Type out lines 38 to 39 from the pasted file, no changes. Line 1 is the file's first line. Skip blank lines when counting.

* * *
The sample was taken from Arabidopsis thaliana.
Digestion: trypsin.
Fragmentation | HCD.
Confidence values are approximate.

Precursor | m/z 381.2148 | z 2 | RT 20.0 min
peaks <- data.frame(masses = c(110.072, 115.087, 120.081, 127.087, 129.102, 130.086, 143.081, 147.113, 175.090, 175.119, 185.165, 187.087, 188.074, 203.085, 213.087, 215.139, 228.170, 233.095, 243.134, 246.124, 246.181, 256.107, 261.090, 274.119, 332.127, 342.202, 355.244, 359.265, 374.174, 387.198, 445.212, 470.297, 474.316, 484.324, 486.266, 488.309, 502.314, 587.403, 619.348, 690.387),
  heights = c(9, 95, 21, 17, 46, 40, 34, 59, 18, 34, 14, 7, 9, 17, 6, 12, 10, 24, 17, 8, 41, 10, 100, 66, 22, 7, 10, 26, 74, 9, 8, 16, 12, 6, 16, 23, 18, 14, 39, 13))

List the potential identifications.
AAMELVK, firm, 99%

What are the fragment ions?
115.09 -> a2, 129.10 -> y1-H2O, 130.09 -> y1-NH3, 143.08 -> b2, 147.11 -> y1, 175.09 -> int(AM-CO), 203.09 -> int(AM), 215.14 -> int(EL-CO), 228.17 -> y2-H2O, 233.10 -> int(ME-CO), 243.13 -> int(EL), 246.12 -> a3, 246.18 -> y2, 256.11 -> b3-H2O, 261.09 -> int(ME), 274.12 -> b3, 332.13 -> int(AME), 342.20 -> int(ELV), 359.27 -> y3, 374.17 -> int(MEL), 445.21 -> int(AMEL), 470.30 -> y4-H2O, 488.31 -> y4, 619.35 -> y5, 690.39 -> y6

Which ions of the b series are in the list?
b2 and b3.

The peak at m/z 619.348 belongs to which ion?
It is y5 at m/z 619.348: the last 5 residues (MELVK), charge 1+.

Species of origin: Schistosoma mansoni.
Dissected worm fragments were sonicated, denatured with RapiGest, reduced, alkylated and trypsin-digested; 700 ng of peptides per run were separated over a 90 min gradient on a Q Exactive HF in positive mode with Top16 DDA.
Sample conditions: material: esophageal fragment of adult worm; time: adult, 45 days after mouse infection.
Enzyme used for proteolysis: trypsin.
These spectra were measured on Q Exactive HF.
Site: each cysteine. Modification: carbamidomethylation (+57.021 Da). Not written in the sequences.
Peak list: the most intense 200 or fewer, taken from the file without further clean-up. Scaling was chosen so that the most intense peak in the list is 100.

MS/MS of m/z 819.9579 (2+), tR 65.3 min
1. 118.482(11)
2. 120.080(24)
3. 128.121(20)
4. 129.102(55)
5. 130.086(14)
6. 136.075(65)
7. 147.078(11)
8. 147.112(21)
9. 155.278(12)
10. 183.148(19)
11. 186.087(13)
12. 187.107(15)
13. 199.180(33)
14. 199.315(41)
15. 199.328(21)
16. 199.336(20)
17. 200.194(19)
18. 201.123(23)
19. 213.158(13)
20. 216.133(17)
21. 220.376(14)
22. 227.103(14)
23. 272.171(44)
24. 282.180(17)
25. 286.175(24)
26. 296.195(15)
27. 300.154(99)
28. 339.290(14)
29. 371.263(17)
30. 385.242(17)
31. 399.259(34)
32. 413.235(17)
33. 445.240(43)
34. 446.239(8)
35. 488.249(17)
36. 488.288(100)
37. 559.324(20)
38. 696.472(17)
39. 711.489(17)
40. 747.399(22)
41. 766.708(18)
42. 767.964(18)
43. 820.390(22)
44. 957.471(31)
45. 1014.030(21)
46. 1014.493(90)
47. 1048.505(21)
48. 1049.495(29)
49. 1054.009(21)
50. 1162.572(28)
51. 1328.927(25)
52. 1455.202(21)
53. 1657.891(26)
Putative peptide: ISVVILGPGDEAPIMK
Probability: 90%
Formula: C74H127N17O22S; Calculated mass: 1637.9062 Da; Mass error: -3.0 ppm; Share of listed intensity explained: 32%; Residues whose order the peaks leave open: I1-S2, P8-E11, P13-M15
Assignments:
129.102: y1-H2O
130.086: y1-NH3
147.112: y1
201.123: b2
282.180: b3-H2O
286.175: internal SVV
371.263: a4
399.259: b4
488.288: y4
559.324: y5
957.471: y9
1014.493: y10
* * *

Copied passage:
15. 199.328(21)
16. 199.336(20)